Tucker's Kobolds, from an article in Dragon magazine issue 127, is an example of challenging higher-level player characters with lower-level monsters.

Who is the real person behind "Tucker", and is he still around?

  • \$\begingroup\$ If Tucker is the one that decided it's a good idea to add class-levels to otherwise mushy opponents, I'd like to thank him for one of the most fun characters I've ever played (Goblin Necromancer ended up as a Ghost), and for the fun I've had fighting against Ogre-Mages. Otherwise he's just a dude that doesn't know how to DM/GM a Terrasque or Lich properly... \$\endgroup\$ Commented Dec 19, 2016 at 9:22
  • 1
    \$\begingroup\$ As far as I can find, Tucker himself was never described in more detail in Dragon magazine, although the original article was mentioned in later issues and even reprinted in an issue of the 4e-era digital Dragon magazine. \$\endgroup\$ Commented Feb 27, 2020 at 19:52

1 Answer 1


Tucker was the Game Master for a game at Fort Bragg that Roger Moore (No relation) was involved in.

From the DND-Wiki:

Tucker's kobolds were a fictional tribe of kobolds made famous by Roger E. Moore's editorial in Dragon magazine issue 127. The editorial described a dungeon crawl adventure designed and run by a Game Master in Fort Bragg, North Carolina named Tucker in which a party of high-level adventurers entered a dungeon whose first level was inhabited by kobolds.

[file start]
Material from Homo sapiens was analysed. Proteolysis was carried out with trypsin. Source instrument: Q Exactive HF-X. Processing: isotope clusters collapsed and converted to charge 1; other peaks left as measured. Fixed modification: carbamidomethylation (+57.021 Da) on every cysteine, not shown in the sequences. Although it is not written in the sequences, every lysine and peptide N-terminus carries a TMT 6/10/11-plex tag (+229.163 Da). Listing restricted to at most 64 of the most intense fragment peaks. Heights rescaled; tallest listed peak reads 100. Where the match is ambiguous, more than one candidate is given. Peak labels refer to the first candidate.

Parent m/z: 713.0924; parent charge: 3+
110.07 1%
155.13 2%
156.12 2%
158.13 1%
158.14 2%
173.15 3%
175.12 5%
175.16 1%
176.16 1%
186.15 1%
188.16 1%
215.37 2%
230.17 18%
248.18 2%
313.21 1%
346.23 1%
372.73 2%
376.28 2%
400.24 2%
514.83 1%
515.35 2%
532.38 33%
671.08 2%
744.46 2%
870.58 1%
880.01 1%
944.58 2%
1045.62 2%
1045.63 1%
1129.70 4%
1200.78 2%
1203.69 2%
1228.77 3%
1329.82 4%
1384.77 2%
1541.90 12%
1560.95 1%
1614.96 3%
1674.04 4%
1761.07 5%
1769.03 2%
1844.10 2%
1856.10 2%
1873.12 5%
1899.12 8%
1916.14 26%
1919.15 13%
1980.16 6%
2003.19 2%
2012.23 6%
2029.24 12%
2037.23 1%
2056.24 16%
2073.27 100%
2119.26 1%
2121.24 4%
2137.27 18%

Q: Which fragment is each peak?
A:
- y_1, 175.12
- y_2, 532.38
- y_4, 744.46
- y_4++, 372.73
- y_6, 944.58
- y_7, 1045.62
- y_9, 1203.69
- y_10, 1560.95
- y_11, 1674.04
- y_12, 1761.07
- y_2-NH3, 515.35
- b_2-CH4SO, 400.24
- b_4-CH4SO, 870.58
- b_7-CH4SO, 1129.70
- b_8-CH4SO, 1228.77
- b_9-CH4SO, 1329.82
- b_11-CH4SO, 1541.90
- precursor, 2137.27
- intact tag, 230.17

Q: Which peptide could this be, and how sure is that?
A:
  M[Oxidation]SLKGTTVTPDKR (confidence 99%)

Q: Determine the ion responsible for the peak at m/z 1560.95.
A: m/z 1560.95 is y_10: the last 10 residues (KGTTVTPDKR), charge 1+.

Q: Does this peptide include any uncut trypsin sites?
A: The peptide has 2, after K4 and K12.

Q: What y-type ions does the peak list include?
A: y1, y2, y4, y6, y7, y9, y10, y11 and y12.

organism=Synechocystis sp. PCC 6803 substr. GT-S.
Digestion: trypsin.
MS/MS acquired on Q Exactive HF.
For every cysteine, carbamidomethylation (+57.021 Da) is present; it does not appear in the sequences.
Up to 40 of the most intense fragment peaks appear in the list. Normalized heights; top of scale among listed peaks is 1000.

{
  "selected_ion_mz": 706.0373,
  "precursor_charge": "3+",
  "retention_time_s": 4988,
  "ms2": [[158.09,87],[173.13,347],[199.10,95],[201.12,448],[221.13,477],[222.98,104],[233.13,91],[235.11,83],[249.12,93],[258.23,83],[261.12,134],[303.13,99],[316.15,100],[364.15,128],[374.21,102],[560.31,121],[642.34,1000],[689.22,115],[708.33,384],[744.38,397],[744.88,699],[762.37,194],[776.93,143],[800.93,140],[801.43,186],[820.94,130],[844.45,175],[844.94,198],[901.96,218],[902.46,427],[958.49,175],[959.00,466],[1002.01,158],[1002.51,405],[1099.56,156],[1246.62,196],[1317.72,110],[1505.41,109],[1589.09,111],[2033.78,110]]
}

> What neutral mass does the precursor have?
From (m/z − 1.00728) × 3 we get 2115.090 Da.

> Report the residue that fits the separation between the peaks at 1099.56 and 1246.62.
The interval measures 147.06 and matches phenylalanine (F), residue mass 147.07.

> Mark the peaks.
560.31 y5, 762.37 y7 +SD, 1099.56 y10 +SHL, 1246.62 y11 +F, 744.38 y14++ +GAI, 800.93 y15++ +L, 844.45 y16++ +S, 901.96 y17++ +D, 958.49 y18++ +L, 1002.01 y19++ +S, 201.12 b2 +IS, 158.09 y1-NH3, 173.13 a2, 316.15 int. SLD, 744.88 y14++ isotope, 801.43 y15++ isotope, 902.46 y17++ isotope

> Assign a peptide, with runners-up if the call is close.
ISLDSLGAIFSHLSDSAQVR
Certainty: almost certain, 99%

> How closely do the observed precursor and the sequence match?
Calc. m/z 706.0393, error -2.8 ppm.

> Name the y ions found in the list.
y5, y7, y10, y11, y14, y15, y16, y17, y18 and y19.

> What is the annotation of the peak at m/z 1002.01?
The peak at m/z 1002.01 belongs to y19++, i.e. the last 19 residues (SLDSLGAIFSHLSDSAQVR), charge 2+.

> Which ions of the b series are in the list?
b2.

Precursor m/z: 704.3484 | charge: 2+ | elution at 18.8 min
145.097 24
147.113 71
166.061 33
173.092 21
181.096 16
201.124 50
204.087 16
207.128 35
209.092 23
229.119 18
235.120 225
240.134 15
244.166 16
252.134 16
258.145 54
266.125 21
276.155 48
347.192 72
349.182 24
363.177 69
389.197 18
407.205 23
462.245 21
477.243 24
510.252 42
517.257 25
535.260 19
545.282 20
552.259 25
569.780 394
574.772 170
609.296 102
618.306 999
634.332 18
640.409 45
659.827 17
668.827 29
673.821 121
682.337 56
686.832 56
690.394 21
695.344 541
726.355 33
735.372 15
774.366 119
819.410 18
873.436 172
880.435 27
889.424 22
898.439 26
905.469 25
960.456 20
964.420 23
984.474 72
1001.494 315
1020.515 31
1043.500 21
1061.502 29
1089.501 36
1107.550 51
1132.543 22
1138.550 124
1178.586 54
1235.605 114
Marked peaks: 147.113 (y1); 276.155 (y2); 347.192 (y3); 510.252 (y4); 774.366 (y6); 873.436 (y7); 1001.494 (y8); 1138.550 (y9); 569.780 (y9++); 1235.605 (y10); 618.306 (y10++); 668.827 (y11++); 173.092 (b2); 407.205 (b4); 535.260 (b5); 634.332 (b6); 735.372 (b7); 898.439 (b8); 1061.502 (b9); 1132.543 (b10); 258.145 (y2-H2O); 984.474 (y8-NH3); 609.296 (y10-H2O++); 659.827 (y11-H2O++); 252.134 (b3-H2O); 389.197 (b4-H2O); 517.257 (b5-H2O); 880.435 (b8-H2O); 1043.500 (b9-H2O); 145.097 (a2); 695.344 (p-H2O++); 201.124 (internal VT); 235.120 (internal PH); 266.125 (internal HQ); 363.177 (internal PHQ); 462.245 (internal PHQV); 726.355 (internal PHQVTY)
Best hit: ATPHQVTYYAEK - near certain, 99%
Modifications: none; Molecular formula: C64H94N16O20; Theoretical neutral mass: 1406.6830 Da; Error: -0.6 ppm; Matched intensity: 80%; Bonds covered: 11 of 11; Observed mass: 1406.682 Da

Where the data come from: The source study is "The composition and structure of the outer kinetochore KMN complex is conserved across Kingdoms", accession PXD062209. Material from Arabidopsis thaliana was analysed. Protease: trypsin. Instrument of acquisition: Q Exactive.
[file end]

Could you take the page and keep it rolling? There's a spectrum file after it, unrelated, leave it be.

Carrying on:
Tucker's kobolds became a famous part of Dungeons & Dragons lore, often referred to as an example of how cunning and local knowledge can be used by physically weak opponents to overcome much more powerful adversaries.

  • 3
    \$\begingroup\$ This answer doesn't seem to have any information not contained in the link in the question. \$\endgroup\$
    – kyoryu
    Commented May 21, 2015 at 6:21
  • 30
    \$\begingroup\$ Considering Tucker is a private individual, this is probably as good as it should get unless Tucker decides to drop by in person. \$\endgroup\$ Commented May 21, 2015 at 17:01
  • \$\begingroup\$ I am doing some research. I will post what I can come up with. \$\endgroup\$
    – Ruut
    Commented May 22, 2015 at 3:42

You must log in to answer this question.

Not the answer you're looking for? Browse other questions tagged .